Low-lying atolls in the Pacific Ocean have long been considered some of the most vulnerable areas to climate change, as rising sea levels threaten to submerge them. But over the past decade, scientists have noted a puzzling phenomenon: some islands are getting bigger. Julia Hollingsworth specially for the CNN.
A new study released last week examined the evolution of Jeh Island, a sparsely populated atoll that’s part of the Marshall Islands, a Pacific nation made up of a remote chain of coral atolls and volcanic islands between the Philippines and Hawaii.
Researchers found the island’s land area has increased by 13% since 1943 due to a buildup of sediments from the existing coral reef. Healthy coral reefs naturally produce sediment — in fact, that’s what atolls are made of.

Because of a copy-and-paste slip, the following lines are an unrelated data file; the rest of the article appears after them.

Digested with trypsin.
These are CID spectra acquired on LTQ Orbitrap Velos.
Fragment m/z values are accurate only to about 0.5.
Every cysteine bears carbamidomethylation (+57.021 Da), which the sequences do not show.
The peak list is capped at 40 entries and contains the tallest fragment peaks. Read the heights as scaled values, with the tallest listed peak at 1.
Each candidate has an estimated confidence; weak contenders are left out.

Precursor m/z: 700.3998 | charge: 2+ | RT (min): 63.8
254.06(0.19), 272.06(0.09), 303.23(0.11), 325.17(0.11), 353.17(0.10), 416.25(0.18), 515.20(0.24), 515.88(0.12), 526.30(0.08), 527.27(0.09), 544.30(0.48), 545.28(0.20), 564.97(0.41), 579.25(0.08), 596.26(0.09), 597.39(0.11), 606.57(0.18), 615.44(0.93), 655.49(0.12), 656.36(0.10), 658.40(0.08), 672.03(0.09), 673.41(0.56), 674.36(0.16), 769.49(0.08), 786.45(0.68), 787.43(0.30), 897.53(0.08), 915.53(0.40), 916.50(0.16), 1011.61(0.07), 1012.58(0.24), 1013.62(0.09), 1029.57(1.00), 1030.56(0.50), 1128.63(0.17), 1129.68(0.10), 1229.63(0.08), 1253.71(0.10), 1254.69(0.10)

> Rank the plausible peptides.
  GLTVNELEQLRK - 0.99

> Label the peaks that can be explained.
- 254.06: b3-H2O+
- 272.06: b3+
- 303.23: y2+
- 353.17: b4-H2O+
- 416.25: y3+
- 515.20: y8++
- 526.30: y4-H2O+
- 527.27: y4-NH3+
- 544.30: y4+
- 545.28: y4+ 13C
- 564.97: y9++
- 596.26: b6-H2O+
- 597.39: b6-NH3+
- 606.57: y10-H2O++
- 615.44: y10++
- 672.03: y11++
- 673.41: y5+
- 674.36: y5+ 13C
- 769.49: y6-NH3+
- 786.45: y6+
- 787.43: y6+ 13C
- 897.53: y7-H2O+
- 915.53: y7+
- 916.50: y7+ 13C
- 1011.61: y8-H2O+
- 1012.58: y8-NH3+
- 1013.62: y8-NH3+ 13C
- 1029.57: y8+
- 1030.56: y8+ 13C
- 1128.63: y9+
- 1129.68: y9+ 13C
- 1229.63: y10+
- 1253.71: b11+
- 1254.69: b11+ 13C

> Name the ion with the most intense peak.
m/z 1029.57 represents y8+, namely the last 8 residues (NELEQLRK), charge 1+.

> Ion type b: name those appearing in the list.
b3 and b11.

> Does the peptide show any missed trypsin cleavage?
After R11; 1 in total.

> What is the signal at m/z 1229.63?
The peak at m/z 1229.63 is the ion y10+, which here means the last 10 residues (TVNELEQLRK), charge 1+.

Jeh Island — an atoll that’s part of the Marshall Island — has grown in land mass over the past 70 years.
“You can still see an island grow at a time when most people and most models would suggest they should be eroding,” said the study’s co-author Murray Ford, an expert in Pacific reef island systems from Auckland University.
Ford and Paul Kench, from Simon Fraser University in Canada, compared the island’s land mass in aerial photos from 1943 and 2015. They also radiocarbon-dated sediment deposited on the island to find out when the coral remnants were alive, and discovered that sediment on parts of the island had been deposited after 1950, suggesting the island’s growth is relatively new.
At the same time, global sea levels have been rising. Satellite data shows waters around the Marshall Islands have risen about 7 millimeters (0.3 inches) each year since 1993, according to a Pacific Climate Change Science country report. That’s more than the global average of 2.8 to 3.6 millimeters (0.11 to 0.14 inches) per year.